to the plight of 20th century homosexuals in America to see that there are still
powerful, coercive forces at work within our society, who ask nothing less than
the amputation of one's authenticity as the price for their acceptance. Of
course, the religious right's insistence on this price is understandable, even
sensible. Were they not to, imagine the whirlwind - with its accompanying gust
of chaos/change/creativity - that would result as closet doors swung open
throughout their ranks. They do not choose to live in "interesting times," even
if those times were to make them far more interesting people.
through the lens of ideal productivity, the "assimilation" model is ultimately
inefficient. Problems inevitably arise when someone is asked to play a part that
they're less than ideally suited for. Even though painters and accountants both
work with ruling lines, would you really want a would-be Van Gogh preparing your
taxes? Certainly, some people bend better than others, managing to find
fulfillment in other areas - even if their lives never quite produce the gold
they were capable of. Others break and never quite recover, spending years mired
in addictions, self-destructive behavior and outright mental illness. And the
would-be Prometheuses among us go to their deaths opposing the collective
inertia --while we shiver the whole night long without the gift of their fire.
Anyway you look at it, it's not exactly a winning formula for human happiness.
If traditional cultural pressures weren't enough, we now have to cope
with an insidious modern addition to the conditioning process -- advertising.
Here we find commercial interests attempting to mold us, but in a singularly
manipulative and offensive fashion. Not content to simply differentiate their
product from its competitors, these skillful propagandists seek to convince us
that the key to our actual happiness lies in the purchase of the right
mouthwash, car or hair replacement system? Laughable, isn't it? But bombarded
night and day in this assault on our judgment, we can easily swallow their
propaganda hook, line and sinker -- and find ourselves responding like Pavlov's
dogs to the subliminal cues of puppet masters whose sole purpose is to increase
our receptivity to their product. They want us conditioned and predictable, not
Ah, freedom. Americans worship freedom. But do we really understand
what it means to be free? Consider our democracy. In election after election,
politicians of both parties do their utmost to play upon our fears, demonize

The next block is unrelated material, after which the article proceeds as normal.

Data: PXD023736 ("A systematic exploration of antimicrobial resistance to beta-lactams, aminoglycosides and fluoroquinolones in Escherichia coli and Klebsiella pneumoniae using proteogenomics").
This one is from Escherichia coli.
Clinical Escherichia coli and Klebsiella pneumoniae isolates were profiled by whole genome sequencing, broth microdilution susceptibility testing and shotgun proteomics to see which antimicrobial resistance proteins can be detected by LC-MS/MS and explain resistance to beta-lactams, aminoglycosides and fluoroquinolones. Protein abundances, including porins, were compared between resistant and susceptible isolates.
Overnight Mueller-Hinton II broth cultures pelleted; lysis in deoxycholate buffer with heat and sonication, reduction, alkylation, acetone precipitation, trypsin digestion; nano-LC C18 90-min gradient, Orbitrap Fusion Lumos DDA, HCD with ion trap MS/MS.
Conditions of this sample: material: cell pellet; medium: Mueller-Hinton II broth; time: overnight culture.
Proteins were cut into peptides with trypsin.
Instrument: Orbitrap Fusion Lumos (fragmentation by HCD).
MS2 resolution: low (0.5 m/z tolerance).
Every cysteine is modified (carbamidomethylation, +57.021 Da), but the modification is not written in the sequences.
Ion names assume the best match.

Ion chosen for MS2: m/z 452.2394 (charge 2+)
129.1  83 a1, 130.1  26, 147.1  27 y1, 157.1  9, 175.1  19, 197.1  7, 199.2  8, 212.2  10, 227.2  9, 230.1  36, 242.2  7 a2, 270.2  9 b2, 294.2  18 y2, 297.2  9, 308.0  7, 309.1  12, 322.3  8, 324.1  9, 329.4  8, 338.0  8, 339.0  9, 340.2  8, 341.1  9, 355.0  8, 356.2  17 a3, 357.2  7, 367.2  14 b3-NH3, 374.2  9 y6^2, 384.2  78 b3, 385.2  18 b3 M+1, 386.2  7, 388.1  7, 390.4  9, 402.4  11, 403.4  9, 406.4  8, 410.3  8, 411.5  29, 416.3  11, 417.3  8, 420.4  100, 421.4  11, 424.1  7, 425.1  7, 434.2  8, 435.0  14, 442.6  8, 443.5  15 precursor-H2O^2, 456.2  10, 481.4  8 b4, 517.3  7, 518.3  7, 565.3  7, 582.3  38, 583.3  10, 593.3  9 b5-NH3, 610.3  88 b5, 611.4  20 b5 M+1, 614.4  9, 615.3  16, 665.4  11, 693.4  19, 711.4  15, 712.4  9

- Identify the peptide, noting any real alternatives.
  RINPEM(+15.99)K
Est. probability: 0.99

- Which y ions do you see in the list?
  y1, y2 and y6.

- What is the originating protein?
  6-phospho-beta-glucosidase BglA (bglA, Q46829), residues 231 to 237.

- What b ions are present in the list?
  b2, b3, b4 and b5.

their opponents, and ultimately rob the electorate of its right to freely choose
a government. How many of us can truthfully claim that, when our time came to
pull the lever, we voted the 'issues' rather than these carefully cultivated
fears. I doubt this is what the founders of our democracy had in
Without conscious awareness of the influences shaping our actions,
and an ability to act creatively rather than reactively, can there be any such
thing as freedom, or even free will? In truth, what we typically experience
during moments of crisis is a conditioned, hypnotic state that masquerades as
free will, but ultimately undermines our ability to exercise choice, much less
reclaim our identity -- and thus know the kind of happiness that simply cannot
be purchased at any price.
Truly, we would all be lost if weren't for
pain - whose sting, undiluted by Valium and recreational drugs of all types,
still retains the ability to wake us up. In the grip of agony, we have a clear
choice: To ask the three questions and consider how the lack of an answer might
have brought us to this awful place. Or we can take another drink, find a more
compliant lover, or buy a more expensive car or house. Choose the former and, to
echo Joseph Campbell, we stand shoulder-to-shoulder with all the spiritual
heroes who have ever walked the earth. Choose the latter, and we slide ever more
deeply into our societially-induced coma, sentenced to face our ultimate moment
- at our final breath, when all the events of our life will pass before our eyes
- and have no other response but to sadly reflect: "I didn't know, I never
understood. What an opportunity, what a waste."
Part 2 - The Picture on the Seed Packet
Astrologers have been around for as long as humanity has searched for the meaning of life. We have lead a gypsy's
existence, wandering from master to master, serving everywhere: From the royal courts of antiquity to the great
cathedrals of Christendom, from the monasteries of Tibet to the palaces of India, from the trading desks of Wall